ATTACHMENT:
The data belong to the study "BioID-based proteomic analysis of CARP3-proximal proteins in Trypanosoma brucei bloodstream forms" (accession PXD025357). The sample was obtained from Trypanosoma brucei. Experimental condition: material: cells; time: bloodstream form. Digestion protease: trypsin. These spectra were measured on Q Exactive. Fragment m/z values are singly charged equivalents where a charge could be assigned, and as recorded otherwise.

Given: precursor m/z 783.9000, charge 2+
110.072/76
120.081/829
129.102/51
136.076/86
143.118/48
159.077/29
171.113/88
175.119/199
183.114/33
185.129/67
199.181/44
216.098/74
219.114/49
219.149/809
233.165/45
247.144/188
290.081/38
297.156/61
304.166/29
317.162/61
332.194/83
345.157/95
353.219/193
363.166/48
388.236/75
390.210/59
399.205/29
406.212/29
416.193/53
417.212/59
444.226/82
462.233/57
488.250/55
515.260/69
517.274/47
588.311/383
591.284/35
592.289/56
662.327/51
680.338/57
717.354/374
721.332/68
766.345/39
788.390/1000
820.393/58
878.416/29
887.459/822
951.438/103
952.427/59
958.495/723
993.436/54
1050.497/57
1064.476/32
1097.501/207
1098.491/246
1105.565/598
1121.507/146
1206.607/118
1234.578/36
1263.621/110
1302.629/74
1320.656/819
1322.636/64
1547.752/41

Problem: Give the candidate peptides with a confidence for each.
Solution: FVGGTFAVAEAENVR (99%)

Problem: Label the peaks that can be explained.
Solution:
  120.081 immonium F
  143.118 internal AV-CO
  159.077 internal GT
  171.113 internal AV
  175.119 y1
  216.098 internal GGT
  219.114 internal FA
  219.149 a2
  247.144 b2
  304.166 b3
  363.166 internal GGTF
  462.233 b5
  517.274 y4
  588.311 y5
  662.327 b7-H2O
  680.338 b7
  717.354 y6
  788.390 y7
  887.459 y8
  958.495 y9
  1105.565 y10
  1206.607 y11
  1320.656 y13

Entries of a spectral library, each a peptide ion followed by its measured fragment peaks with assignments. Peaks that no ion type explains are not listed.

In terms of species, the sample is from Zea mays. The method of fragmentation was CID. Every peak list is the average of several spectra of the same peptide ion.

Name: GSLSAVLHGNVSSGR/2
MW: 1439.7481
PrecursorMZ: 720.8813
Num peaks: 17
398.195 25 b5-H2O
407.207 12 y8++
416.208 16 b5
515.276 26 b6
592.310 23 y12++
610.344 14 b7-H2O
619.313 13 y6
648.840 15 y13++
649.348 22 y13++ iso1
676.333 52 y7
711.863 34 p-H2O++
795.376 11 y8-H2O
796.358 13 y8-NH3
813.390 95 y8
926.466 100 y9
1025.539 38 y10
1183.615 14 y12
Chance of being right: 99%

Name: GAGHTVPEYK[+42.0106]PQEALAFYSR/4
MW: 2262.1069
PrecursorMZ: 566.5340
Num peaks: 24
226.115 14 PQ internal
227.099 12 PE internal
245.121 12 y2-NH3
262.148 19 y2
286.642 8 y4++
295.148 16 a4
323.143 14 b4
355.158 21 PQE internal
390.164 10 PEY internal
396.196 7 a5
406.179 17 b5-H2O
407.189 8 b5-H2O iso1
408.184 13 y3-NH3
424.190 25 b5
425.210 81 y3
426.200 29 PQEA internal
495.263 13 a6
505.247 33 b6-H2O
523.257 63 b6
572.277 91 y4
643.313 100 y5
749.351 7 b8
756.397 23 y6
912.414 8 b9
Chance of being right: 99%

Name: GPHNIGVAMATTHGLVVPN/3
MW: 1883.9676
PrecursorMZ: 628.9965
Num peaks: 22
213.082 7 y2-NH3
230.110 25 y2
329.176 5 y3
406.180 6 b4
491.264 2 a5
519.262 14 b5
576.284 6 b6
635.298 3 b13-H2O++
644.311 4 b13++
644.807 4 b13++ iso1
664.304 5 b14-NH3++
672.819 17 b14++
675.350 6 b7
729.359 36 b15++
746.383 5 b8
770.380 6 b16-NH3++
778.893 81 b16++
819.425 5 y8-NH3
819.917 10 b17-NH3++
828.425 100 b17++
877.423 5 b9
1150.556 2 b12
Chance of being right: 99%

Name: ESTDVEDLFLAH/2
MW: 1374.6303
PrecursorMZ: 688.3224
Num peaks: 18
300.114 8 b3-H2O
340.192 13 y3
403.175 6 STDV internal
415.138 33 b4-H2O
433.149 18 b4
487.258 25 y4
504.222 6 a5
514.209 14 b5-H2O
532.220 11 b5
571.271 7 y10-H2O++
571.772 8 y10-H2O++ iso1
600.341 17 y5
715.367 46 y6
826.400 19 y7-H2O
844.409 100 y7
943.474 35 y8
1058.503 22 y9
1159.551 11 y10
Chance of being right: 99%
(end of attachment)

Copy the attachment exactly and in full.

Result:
The data belong to the study "BioID-based proteomic analysis of CARP3-proximal proteins in Trypanosoma brucei bloodstream forms" (accession PXD025357). The sample was obtained from Trypanosoma brucei. Experimental condition: material: cells; time: bloodstream form. Digestion protease: trypsin. These spectra were measured on Q Exactive. Fragment m/z values are singly charged equivalents where a charge could be assigned, and as recorded otherwise.

Given: precursor m/z 783.9000, charge 2+
110.072/76
120.081/829
129.102/51
136.076/86
143.118/48
159.077/29
171.113/88
175.119/199
183.114/33
185.129/67
199.181/44
216.098/74
219.114/49
219.149/809
233.165/45
247.144/188
290.081/38
297.156/61
304.166/29
317.162/61
332.194/83
345.157/95
353.219/193
363.166/48
388.236/75
390.210/59
399.205/29
406.212/29
416.193/53
417.212/59
444.226/82
462.233/57
488.250/55
515.260/69
517.274/47
588.311/383
591.284/35
592.289/56
662.327/51
680.338/57
717.354/374
721.332/68
766.345/39
788.390/1000
820.393/58
878.416/29
887.459/822
951.438/103
952.427/59
958.495/723
993.436/54
1050.497/57
1064.476/32
1097.501/207
1098.491/246
1105.565/598
1121.507/146
1206.607/118
1234.578/36
1263.621/110
1302.629/74
1320.656/819
1322.636/64
1547.752/41

Problem: Give the candidate peptides with a confidence for each.
Solution: FVGGTFAVAEAENVR (99%)

Problem: Label the peaks that can be explained.
Solution:
  120.081 immonium F
  143.118 internal AV-CO
  159.077 internal GT
  171.113 internal AV
  175.119 y1
  216.098 internal GGT
  219.114 internal FA
  219.149 a2
  247.144 b2
  304.166 b3
  363.166 internal GGTF
  462.233 b5
  517.274 y4
  588.311 y5
  662.327 b7-H2O
  680.338 b7
  717.354 y6
  788.390 y7
  887.459 y8
  958.495 y9
  1105.565 y10
  1206.607 y11
  1320.656 y13

Entries of a spectral library, each a peptide ion followed by its measured fragment peaks with assignments. Peaks that no ion type explains are not listed.

In terms of species, the sample is from Zea mays. The method of fragmentation was CID. Every peak list is the average of several spectra of the same peptide ion.

Name: GSLSAVLHGNVSSGR/2
MW: 1439.7481
PrecursorMZ: 720.8813
Num peaks: 17
398.195 25 b5-H2O
407.207 12 y8++
416.208 16 b5
515.276 26 b6
592.310 23 y12++
610.344 14 b7-H2O
619.313 13 y6
648.840 15 y13++
649.348 22 y13++ iso1
676.333 52 y7
711.863 34 p-H2O++
795.376 11 y8-H2O
796.358 13 y8-NH3
813.390 95 y8
926.466 100 y9
1025.539 38 y10
1183.615 14 y12
Chance of being right: 99%

Name: GAGHTVPEYK[+42.0106]PQEALAFYSR/4
MW: 2262.1069
PrecursorMZ: 566.5340
Num peaks: 24
226.115 14 PQ internal
227.099 12 PE internal
245.121 12 y2-NH3
262.148 19 y2
286.642 8 y4++
295.148 16 a4
323.143 14 b4
355.158 21 PQE internal
390.164 10 PEY internal
396.196 7 a5
406.179 17 b5-H2O
407.189 8 b5-H2O iso1
408.184 13 y3-NH3
424.190 25 b5
425.210 81 y3
426.200 29 PQEA internal
495.263 13 a6
505.247 33 b6-H2O
523.257 63 b6
572.277 91 y4
643.313 100 y5
749.351 7 b8
756.397 23 y6
912.414 8 b9
Chance of being right: 99%

Name: GPHNIGVAMATTHGLVVPN/3
MW: 1883.9676
PrecursorMZ: 628.9965
Num peaks: 22
213.082 7 y2-NH3
230.110 25 y2
329.176 5 y3
406.180 6 b4
491.264 2 a5
519.262 14 b5
576.284 6 b6
635.298 3 b13-H2O++
644.311 4 b13++
644.807 4 b13++ iso1
664.304 5 b14-NH3++
672.819 17 b14++
675.350 6 b7
729.359 36 b15++
746.383 5 b8
770.380 6 b16-NH3++
778.893 81 b16++
819.425 5 y8-NH3
819.917 10 b17-NH3++
828.425 100 b17++
877.423 5 b9
1150.556 2 b12
Chance of being right: 99%

Name: ESTDVEDLFLAH/2
MW: 1374.6303
PrecursorMZ: 688.3224
Num peaks: 18
300.114 8 b3-H2O
340.192 13 y3
403.175 6 STDV internal
415.138 33 b4-H2O
433.149 18 b4
487.258 25 y4
504.222 6 a5
514.209 14 b5-H2O
532.220 11 b5
571.271 7 y10-H2O++
571.772 8 y10-H2O++ iso1
600.341 17 y5
715.367 46 y6
826.400 19 y7-H2O
844.409 100 y7
943.474 35 y8
1058.503 22 y9
1159.551 11 y10
Chance of being right: 99%